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Vincenc Červinka Tickets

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22 Mar 2024, Fri 7 PM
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About

Vincenc Červinka (August 2, 1877, Kolín - October 2, 1942, Prague) was a Czech journalist, publicist, translator, theater and literary critic. During the First World War he joined the 1st resistance against Austria-Hungary.

Vincenc Červinka was born in Kolín in the family of a local industrialist, a long-time member of the town council and leader of the Old Czechs Josef Červinka. In 1896 he graduated from the Kolín Grammar School and began to study medicine at the Czech University of Charles-Ferdinand in Prague. However, he soon left medicine and began to focus on philology and journalism he studied in Berlin and St. Petersburg.

After returning to Bohemia he got closer to Dr. Alois Rašín and his group around the weekly Slovo, where in 1901 - 1905 he was responsible editor. In 1905 he was sent as a reporter of the National Papers to St. Petersburg, where he spent about a year. Upon his return, he founded the New Czech Politics magazine with Karel Kramář, who was later converted to Den, and became its editor. Shortly thereafter, he started to work with the Golden Prague magazine by Jan Otto and became a member of his editorial staff. He also contributed to the magazines Osvěta, Česká revue, Lumír and Zvon. In 1907 he became a member of the editorial staff of Národní listy, in 1911 he became its secretary, later responsible editor and finally a deputy editor-in-chief. He led the section From the World of Slavic and wrote editorials. At that time he also began to work with literary translations, mainly from Russian and other Slavic languages. He first translated into Czech the works of Leonid Andreyev, Arkady Averchenko, Ivan Bunin, Denis Fonvizin, Vasily Nemirovich-Danchenko and others. Thanks to him, Czech was the first language in which the plays of the Viennese Jewish playwright Le Birinski were translated. His Mumraj was in Prague's National Theater in 1912 just three days after the German premieres. Leo Birinski was also mistaken for a Russian writer thanks to Červink's translation focus on Russian.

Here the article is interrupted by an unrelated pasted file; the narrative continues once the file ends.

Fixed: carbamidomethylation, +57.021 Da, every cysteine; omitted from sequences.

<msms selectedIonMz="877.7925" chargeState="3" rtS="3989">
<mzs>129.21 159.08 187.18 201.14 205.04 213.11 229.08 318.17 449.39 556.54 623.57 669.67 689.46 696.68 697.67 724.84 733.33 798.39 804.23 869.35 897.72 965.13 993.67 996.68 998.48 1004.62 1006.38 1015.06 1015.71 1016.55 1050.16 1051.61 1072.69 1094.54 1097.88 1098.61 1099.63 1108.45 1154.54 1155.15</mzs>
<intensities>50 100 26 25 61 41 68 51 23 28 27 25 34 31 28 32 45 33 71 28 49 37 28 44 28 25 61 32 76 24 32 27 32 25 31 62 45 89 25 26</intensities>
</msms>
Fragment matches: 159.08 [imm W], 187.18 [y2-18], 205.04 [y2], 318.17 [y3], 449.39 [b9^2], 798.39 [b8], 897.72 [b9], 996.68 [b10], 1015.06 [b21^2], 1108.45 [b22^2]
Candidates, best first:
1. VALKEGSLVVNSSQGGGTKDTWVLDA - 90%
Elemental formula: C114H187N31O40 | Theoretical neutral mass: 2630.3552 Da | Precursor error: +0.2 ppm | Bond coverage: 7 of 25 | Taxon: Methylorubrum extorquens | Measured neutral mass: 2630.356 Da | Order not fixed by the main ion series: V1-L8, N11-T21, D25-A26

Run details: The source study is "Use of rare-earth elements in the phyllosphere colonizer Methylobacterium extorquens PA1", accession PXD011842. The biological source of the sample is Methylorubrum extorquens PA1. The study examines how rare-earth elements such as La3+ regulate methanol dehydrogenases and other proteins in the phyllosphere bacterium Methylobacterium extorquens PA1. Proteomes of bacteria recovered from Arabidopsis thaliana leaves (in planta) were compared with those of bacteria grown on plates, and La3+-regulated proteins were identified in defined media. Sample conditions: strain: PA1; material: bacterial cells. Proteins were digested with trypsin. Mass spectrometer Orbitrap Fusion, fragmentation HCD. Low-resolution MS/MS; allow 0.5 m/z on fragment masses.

Politically, Červinka was close to Karel Kramář, he became a supporter of Slavic reciprocity, and later under his influence joined the idea of ​​neo-Slavicism. He was a member of Kramář's national democracy, and for some time his personal secretary. At the same time he sympathized with Freemasonry, and in 1911 he was admitted to the Prague lodge Hiram. After the outbreak of the First World War he joined the First Resistance. In 1915 he was arrested with Karel Kramář, Alois Rašín and Josef Zamazal and sentenced to death for high treason and espionage after an eight-month trial on July 3, 1916. After the death of Franz Joseph I, by the grace of the new Emperor Charles I, the sentence was reduced to 20 years in prison, and in July 1917 he was amnestied and released. He later used the experience of this period in My Austrian Dungeons (1928).

After returning from prison, he returned to work in the National Papers. Soon after the declaration of independent Czechoslovakia, he was elected chairman of the Czechoslovak press daily. In 1919, he went to the USA to attend a lecture tour to the United States. On his way to Siberia and further to Russia to the units of the Czechoslovak Legions. He returned to Czechoslovakia in early 1920 through China, the Indian Ocean, and the Suez Canal, making his way around the world. He used his experiences and travel experiences to write several books with political and travel ideas.

In the interwar Czechoslovakia, he worked in the editorial office of the Národní listy, to whom he remained faithful until his retirement in 1934. He had a broad journalism, wrote political articles, commentaries, reflections on prominent personalities of various nations, literary and theater criticism. In addition to journalistic work in the years 1919-1933, he managed and edited the edition of the Russian Library in Otto's Publishing House, highly respected for editorial selection and for the quality of translations. He continued his translation work and introduced Czech readers to the works of Soviet authors and Russian emigrants. He was the first to translate the works of Valeri Bryusov, Mikhail Bulgakov, Valentin Katajev, Ivan Nizazin and Mikhail Zoshchenko. He introduced into the Czech language the use of the originally Russian words of the Lack, Kulak or Keren.

In 1921, Jan Amos Comenius was admitted to the newly founded Masonic Lodge and remained a member of it until his dissolution in 1938. He was a member of all Czechoslovak journalist organizations, Vice-Chairman of the Czechoslovak Writers Syndicate. He was also a member of the Slavonic Institute and, since 1934, Chairman of the Society of Slavic Reciprocity.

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